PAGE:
Then, lastly, we really do need to understand risk factors. It’s been about 2.5 years that I have been sitting at the [38:22] of Dr. Bale and Ms. Doneen, and I can tell you, I have a much higher regard for risk factors than I ever had before because we can look at risk factors. You can look at your patients and the risk factors associated with the medical history, their blood pressure, and their oral health. Then, you can add numerous risk factors that you will learn at this course, and you can know very, very quickly which of your patients are at extreme danger.
One such report that was published just in November 2011, is that if you know what to look for during an oral health exam, you can identify individuals that have a 63% increase risk for heart attack with no other test. We are certainly advising that you learn what tests are available as you are working with your physician colleagues in your community, but this is striking news. You can look at oral health and come up with this type of figure for your patient that may be at risk for heart attack.
I mentioned blood pressure, and the things that we will be looking at more closely as we listen and learn from Dr. Bale and Ms. Doneen, these two studies were published this month in [39:51], which came out of Europe, which was a perspective urban and rural epidemiology study. It was published online September 5th of this year. Then, also we have our CDC study that was published September 11th of this year. They are in agreement that there is approximately 40% of the world population, including US population that are pre-hypertensive or hypertensive. That’s a huge number.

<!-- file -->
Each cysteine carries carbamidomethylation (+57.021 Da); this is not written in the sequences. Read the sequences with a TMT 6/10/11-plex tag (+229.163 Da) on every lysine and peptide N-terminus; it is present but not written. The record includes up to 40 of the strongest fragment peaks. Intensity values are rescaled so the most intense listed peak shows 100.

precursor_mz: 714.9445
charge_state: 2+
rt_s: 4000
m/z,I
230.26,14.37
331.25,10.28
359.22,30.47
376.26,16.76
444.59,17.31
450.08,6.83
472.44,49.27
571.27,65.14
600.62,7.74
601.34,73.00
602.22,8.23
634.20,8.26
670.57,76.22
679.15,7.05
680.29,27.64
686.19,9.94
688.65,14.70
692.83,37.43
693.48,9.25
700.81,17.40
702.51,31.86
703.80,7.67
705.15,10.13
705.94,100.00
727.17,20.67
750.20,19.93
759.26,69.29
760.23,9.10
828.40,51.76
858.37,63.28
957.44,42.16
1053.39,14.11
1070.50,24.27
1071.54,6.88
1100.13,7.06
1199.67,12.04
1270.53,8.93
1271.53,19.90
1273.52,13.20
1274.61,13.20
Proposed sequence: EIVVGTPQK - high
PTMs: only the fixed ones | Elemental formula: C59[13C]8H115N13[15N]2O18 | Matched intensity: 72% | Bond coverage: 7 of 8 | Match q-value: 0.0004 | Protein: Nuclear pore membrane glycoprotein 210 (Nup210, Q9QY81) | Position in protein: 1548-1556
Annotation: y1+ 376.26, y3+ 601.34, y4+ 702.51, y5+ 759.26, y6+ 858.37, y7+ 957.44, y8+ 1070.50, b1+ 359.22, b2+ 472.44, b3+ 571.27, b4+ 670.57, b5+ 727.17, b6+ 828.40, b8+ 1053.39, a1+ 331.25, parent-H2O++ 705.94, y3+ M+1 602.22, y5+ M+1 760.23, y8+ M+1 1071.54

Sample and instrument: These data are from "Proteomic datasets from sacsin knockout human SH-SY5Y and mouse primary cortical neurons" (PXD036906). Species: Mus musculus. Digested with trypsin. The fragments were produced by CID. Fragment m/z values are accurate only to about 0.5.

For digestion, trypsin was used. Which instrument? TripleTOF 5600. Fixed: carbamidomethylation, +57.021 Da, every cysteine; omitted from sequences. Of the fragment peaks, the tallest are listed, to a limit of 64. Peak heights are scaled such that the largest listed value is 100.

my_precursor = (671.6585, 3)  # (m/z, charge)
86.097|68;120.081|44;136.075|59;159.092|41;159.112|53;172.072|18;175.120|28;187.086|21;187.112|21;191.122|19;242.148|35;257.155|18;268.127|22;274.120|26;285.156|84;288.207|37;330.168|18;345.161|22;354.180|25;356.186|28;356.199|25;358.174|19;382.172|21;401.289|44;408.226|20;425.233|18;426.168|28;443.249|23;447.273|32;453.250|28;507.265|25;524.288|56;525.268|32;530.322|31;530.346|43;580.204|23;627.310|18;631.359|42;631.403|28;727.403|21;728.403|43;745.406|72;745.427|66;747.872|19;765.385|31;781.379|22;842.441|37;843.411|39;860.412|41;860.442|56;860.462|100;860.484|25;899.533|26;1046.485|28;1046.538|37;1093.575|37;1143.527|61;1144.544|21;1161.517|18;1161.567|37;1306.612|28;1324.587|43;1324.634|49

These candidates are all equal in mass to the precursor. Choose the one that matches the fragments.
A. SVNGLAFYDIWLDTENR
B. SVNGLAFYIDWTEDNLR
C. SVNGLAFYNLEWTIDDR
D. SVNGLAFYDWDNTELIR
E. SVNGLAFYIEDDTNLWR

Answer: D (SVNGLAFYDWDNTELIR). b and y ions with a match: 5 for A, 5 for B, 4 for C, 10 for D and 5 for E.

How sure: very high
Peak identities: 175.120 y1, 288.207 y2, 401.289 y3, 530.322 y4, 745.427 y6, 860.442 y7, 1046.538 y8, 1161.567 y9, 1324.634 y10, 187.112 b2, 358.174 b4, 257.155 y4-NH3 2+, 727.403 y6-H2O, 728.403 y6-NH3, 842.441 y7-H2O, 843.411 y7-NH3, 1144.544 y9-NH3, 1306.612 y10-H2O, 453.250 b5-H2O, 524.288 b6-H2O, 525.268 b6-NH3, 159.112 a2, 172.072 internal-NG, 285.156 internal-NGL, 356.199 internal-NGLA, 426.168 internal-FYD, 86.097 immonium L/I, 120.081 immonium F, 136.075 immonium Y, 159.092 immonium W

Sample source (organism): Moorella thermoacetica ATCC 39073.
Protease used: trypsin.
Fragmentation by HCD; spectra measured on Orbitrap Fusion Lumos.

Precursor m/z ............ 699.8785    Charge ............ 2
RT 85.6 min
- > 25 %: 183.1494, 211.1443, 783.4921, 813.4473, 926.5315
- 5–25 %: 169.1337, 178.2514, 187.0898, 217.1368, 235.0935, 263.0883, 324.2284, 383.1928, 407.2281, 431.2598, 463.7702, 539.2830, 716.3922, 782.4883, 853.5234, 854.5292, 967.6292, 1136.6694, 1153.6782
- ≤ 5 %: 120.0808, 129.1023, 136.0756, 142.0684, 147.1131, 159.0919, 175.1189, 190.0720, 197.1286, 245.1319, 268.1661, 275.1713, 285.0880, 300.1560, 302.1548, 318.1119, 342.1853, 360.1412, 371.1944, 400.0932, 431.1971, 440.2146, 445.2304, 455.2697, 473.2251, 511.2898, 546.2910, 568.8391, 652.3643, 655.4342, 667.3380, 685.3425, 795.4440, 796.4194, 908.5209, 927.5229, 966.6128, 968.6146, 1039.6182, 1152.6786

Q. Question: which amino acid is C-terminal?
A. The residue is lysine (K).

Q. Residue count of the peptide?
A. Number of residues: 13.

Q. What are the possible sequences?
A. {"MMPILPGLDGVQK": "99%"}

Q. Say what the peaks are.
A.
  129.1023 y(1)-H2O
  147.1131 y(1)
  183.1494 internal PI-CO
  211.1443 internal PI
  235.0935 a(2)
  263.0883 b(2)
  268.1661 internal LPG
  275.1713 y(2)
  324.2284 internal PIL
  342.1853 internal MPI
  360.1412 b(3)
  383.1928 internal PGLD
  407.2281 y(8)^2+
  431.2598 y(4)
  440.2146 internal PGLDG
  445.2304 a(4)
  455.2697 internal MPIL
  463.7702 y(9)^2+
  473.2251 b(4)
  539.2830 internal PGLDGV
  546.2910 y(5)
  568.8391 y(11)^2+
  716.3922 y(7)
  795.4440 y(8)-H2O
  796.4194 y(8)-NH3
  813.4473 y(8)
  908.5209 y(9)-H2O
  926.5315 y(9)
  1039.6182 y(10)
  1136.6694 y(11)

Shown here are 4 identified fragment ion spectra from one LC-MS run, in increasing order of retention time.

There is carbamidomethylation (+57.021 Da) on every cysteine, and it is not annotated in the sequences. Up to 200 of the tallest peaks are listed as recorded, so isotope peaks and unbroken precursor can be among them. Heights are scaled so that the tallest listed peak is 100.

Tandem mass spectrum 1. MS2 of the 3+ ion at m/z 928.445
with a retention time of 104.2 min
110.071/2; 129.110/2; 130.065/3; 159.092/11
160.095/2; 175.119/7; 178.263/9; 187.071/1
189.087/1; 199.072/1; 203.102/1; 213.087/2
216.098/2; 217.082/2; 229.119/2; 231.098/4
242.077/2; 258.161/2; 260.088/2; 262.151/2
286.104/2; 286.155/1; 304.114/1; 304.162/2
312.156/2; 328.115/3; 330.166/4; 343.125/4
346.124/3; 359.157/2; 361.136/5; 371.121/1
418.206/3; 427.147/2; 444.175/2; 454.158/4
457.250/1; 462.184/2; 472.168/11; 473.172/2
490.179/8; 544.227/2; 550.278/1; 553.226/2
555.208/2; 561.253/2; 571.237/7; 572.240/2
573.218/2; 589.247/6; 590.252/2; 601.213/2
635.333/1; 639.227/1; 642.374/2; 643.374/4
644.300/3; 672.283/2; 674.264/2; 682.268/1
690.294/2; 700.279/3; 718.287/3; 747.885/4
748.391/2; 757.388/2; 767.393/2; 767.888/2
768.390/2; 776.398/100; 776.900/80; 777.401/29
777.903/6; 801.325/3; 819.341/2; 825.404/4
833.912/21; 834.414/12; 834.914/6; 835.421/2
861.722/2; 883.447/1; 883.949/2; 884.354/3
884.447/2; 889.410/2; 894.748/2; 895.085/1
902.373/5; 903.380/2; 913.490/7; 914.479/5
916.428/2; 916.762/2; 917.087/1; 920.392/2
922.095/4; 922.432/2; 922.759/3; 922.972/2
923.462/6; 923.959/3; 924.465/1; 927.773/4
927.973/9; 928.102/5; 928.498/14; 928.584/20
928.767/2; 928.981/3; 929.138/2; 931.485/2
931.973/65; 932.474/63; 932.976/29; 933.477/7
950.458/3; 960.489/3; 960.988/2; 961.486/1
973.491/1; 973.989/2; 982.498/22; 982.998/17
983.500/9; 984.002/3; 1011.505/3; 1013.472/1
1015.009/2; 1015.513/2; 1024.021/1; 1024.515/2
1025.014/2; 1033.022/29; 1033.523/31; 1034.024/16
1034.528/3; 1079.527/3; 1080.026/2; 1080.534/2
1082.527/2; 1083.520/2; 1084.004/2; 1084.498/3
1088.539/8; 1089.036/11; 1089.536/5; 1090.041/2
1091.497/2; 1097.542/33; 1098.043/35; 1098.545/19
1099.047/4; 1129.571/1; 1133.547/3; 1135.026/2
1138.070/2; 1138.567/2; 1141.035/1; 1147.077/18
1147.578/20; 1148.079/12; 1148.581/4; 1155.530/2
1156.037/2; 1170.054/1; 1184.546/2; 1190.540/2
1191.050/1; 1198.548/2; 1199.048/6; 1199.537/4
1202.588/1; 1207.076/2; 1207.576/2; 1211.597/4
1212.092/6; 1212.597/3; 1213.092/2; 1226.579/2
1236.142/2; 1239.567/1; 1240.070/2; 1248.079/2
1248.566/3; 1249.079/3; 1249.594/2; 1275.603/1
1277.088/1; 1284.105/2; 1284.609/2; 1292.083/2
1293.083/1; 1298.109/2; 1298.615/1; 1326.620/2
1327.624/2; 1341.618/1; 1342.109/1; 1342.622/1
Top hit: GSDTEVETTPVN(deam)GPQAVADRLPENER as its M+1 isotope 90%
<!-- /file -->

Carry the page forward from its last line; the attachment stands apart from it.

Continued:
For those of us in the dental setting, this is particularly important because we see our patients every six months or every three months based on their oral health status. Approximately 50% of those who are pre-hypertensive or hypertensive are undiagnosed. So, if you’re taking blood pressure of your patients, this is incredibly important to the health of your patient to be able to determine if they are pre-hypertensive of hypertensive. As Dr. Bale stated, this is one of the leading causes and major causes that he and nurse practitioner Doneen are fighting today. We can be a part of that fight just by understand the role of blood pressure, how important that is, and how important our role can be by taking blood pressure on every one of our patients.
Why is that important? Blood pressure screening can prevent 46,000 deaths per year in the United States alone. For those of us in the oral health profession, we’ll join with general health practitioners as a team, and that’s what the CDC was saying. Clearly, when there’s a team effort, we discover more pre-hypertensive patients and hypertensive patients when everyone understands the significant risk factor associated with deaths in the United States.